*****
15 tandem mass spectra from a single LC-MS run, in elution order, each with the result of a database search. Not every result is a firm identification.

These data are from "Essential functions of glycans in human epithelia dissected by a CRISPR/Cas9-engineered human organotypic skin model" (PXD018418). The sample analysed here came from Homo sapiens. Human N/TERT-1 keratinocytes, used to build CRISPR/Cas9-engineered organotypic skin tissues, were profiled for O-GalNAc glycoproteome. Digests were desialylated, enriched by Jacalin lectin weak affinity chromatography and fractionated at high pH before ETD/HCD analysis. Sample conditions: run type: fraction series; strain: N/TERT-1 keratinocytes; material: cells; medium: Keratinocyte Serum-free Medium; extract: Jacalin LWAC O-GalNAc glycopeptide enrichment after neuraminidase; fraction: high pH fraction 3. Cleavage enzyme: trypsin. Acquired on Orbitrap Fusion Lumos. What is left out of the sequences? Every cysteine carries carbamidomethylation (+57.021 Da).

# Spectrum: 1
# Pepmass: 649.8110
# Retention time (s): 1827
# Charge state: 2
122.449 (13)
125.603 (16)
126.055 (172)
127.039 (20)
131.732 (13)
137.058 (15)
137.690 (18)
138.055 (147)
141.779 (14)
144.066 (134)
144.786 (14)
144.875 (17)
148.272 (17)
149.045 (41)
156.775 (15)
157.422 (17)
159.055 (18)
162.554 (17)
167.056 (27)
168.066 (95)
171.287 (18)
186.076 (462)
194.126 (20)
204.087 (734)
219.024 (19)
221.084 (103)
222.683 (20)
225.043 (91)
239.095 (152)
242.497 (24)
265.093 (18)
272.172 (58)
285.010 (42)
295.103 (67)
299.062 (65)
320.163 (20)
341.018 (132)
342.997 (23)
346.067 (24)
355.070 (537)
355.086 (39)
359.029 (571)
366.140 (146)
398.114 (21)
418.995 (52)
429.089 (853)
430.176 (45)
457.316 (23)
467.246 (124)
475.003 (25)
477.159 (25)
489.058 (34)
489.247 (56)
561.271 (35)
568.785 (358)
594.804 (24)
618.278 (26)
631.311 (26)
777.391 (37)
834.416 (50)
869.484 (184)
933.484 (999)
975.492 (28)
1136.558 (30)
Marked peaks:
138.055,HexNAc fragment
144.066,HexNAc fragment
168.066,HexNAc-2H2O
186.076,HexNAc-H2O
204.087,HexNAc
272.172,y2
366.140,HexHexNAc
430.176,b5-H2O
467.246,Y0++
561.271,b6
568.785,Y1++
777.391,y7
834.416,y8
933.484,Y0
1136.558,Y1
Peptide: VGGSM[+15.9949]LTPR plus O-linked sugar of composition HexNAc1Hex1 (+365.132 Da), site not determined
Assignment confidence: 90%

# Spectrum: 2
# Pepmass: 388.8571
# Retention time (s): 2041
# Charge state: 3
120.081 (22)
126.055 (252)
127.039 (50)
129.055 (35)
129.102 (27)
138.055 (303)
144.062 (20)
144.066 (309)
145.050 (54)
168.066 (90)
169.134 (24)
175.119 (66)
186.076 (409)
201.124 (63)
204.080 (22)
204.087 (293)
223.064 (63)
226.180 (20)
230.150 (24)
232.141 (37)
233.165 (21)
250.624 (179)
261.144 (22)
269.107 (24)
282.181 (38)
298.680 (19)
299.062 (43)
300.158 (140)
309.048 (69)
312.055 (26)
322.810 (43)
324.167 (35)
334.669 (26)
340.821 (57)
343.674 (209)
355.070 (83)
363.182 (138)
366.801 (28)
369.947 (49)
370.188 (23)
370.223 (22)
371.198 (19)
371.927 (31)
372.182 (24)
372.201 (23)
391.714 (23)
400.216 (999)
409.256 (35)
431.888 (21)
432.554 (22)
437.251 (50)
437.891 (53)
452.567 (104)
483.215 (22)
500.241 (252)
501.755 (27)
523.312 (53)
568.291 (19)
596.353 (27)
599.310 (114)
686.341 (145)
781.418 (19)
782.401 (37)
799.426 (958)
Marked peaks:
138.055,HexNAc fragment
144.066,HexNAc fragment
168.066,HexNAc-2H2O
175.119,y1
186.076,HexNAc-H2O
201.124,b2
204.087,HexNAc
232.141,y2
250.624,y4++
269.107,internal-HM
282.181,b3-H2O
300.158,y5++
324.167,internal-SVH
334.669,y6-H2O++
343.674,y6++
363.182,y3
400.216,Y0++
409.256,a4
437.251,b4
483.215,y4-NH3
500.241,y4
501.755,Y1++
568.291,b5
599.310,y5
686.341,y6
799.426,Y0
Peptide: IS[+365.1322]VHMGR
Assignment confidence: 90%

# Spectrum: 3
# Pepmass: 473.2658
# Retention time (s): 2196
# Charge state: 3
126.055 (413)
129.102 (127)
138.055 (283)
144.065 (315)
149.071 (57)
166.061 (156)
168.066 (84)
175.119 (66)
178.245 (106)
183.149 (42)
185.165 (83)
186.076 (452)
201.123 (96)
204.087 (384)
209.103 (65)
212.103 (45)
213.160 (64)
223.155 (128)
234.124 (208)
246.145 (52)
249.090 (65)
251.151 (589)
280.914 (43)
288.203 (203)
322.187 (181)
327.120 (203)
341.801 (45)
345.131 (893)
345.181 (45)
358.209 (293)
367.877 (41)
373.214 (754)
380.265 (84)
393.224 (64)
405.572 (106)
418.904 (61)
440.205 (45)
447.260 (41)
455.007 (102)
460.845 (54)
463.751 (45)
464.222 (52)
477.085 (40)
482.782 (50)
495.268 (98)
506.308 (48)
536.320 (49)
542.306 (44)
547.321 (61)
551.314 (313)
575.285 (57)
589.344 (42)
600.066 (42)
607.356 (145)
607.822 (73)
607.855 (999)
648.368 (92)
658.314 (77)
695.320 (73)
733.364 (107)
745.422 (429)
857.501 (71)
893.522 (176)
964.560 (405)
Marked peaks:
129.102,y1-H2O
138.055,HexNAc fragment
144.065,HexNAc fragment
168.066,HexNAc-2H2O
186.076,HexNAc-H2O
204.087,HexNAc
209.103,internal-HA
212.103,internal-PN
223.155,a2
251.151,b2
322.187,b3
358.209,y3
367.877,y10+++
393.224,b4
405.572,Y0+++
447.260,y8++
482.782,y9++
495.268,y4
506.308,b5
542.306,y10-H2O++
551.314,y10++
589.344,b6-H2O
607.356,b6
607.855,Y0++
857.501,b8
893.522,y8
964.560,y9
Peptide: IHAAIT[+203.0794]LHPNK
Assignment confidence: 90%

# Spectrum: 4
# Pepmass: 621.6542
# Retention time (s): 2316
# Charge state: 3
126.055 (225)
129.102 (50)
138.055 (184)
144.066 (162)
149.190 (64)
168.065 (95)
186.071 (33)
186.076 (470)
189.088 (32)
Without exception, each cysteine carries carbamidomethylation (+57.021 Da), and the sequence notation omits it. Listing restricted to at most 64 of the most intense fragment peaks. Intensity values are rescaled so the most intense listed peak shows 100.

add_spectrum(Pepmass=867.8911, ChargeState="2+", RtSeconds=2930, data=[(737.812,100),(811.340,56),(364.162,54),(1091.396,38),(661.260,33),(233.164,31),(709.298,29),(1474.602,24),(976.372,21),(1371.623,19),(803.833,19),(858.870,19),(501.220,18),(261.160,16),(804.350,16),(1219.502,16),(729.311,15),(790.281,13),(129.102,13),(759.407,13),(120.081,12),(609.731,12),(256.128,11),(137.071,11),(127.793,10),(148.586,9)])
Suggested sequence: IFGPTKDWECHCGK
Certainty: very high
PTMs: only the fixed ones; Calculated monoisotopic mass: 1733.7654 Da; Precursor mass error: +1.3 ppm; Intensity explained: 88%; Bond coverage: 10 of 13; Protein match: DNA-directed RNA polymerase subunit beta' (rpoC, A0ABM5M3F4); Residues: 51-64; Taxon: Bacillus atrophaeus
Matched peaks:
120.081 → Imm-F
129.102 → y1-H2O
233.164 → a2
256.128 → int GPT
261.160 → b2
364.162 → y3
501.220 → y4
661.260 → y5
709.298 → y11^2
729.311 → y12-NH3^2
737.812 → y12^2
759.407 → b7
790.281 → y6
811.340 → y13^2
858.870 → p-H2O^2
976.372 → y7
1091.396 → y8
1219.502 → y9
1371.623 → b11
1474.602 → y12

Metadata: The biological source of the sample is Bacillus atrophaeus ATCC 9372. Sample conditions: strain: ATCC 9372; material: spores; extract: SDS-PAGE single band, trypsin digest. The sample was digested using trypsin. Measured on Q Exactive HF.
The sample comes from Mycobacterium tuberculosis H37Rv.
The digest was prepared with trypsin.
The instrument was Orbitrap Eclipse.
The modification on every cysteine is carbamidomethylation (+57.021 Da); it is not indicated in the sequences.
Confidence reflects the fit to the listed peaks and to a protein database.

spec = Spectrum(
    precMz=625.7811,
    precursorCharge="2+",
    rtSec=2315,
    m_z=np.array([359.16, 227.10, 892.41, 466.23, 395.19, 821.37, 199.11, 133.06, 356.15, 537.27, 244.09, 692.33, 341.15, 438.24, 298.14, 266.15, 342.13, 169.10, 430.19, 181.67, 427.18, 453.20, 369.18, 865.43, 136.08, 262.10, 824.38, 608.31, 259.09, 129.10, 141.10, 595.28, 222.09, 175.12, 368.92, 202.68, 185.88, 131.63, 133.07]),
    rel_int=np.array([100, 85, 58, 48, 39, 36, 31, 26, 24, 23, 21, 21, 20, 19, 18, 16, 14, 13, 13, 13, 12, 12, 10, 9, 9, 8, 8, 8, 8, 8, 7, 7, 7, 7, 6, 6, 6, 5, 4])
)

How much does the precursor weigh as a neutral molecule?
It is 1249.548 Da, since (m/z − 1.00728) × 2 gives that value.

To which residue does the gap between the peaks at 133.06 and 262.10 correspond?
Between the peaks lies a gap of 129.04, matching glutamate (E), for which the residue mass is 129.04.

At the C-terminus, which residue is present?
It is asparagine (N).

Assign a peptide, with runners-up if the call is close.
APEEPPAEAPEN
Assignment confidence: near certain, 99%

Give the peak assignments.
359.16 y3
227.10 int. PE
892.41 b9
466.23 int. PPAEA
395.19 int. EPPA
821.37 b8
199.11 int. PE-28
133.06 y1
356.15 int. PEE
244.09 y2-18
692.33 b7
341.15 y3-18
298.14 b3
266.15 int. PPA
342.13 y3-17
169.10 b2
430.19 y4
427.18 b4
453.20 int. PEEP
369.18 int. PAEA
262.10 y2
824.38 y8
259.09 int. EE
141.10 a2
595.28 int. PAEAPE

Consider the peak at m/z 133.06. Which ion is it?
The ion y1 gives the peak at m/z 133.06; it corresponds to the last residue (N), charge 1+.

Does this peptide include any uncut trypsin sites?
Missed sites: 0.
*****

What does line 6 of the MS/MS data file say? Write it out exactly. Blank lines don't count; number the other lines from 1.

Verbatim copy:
# Charge state: 2